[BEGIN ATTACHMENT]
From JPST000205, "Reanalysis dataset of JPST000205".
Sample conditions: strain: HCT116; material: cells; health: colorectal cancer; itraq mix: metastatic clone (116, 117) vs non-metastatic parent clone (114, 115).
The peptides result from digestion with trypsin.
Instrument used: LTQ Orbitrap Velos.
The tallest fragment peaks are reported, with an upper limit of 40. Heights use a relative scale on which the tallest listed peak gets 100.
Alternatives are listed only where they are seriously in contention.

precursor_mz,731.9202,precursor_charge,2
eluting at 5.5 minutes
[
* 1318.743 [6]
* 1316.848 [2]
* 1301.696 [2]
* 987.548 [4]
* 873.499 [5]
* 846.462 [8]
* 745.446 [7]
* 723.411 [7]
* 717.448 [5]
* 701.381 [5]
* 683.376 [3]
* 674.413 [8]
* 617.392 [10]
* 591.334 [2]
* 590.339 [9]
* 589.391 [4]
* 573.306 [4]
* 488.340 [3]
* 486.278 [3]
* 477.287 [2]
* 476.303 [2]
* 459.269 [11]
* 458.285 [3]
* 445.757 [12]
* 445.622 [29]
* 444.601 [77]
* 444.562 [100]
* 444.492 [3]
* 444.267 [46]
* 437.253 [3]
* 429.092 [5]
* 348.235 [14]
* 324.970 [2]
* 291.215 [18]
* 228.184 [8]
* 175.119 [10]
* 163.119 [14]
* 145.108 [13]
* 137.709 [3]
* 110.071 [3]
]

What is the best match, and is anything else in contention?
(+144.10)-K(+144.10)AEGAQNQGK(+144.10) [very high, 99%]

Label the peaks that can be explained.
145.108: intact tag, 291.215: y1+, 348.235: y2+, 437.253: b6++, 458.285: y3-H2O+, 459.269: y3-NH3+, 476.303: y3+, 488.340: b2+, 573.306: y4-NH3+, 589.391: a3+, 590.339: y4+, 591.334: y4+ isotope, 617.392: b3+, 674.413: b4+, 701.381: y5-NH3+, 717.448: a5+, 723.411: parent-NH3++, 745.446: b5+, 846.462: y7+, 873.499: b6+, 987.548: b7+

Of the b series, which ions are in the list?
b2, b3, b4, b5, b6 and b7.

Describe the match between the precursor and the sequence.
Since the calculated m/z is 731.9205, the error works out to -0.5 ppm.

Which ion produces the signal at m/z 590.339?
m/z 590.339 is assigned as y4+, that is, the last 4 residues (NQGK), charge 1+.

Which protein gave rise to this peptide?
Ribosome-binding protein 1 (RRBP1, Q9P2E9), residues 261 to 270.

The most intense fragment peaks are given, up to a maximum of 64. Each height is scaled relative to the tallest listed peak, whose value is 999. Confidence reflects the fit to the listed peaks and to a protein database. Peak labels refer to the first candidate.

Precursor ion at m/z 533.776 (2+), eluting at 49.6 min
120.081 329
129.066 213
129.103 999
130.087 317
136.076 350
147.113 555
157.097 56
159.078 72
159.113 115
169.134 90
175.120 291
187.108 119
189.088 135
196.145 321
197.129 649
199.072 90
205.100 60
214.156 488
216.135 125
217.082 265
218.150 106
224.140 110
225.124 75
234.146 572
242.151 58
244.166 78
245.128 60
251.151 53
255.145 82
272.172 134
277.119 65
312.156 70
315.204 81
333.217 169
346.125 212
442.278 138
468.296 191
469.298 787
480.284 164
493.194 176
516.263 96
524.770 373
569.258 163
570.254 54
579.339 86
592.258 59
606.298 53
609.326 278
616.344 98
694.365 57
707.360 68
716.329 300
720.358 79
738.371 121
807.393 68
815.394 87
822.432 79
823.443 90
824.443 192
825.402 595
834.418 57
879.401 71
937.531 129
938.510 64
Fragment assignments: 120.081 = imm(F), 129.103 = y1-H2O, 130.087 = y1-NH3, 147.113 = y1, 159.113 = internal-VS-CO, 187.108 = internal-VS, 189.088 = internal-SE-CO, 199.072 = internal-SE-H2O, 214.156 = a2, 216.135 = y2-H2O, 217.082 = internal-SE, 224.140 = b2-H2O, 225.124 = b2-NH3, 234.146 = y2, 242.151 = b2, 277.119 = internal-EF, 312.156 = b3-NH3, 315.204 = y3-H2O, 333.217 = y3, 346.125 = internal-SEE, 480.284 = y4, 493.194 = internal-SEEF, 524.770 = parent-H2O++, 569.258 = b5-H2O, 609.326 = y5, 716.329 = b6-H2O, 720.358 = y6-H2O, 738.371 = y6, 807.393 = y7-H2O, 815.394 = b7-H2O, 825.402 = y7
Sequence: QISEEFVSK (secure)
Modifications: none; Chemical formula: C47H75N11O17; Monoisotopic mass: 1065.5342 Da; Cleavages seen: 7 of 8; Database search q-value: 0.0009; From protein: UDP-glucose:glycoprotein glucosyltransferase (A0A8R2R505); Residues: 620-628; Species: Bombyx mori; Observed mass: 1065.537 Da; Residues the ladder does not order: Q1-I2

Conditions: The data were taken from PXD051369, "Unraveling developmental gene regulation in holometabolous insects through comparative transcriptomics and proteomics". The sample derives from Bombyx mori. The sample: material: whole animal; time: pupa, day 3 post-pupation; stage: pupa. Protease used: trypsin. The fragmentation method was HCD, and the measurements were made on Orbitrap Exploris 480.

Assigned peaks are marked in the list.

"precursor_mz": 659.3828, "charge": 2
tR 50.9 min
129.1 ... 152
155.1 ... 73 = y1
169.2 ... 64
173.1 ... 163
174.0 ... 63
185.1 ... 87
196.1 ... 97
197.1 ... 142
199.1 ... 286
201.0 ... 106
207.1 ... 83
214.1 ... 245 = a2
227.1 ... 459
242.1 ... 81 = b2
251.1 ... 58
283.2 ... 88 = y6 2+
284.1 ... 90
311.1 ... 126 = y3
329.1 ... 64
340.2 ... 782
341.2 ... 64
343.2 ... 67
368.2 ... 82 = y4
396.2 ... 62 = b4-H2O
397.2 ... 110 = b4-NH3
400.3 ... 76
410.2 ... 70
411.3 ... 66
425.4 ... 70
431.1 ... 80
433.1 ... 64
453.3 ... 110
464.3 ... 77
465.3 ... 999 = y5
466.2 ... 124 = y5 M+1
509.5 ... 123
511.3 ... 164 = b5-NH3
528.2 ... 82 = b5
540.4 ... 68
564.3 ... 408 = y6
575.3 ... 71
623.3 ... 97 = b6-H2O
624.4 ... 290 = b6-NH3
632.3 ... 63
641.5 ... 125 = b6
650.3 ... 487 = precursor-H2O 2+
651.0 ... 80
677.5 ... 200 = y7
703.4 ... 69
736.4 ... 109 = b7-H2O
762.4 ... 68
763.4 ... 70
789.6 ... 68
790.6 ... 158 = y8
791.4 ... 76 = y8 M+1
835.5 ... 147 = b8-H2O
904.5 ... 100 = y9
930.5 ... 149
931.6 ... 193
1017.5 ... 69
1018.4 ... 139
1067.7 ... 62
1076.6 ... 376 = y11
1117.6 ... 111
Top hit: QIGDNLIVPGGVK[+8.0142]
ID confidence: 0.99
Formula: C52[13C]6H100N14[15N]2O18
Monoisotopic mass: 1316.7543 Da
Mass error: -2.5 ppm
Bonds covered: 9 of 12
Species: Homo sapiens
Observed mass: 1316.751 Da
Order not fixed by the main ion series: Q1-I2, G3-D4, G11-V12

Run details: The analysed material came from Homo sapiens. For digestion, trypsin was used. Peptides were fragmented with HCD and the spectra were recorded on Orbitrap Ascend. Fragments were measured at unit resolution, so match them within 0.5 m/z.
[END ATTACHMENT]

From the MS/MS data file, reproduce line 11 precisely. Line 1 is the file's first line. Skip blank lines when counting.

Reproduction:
* 1316.848 [2]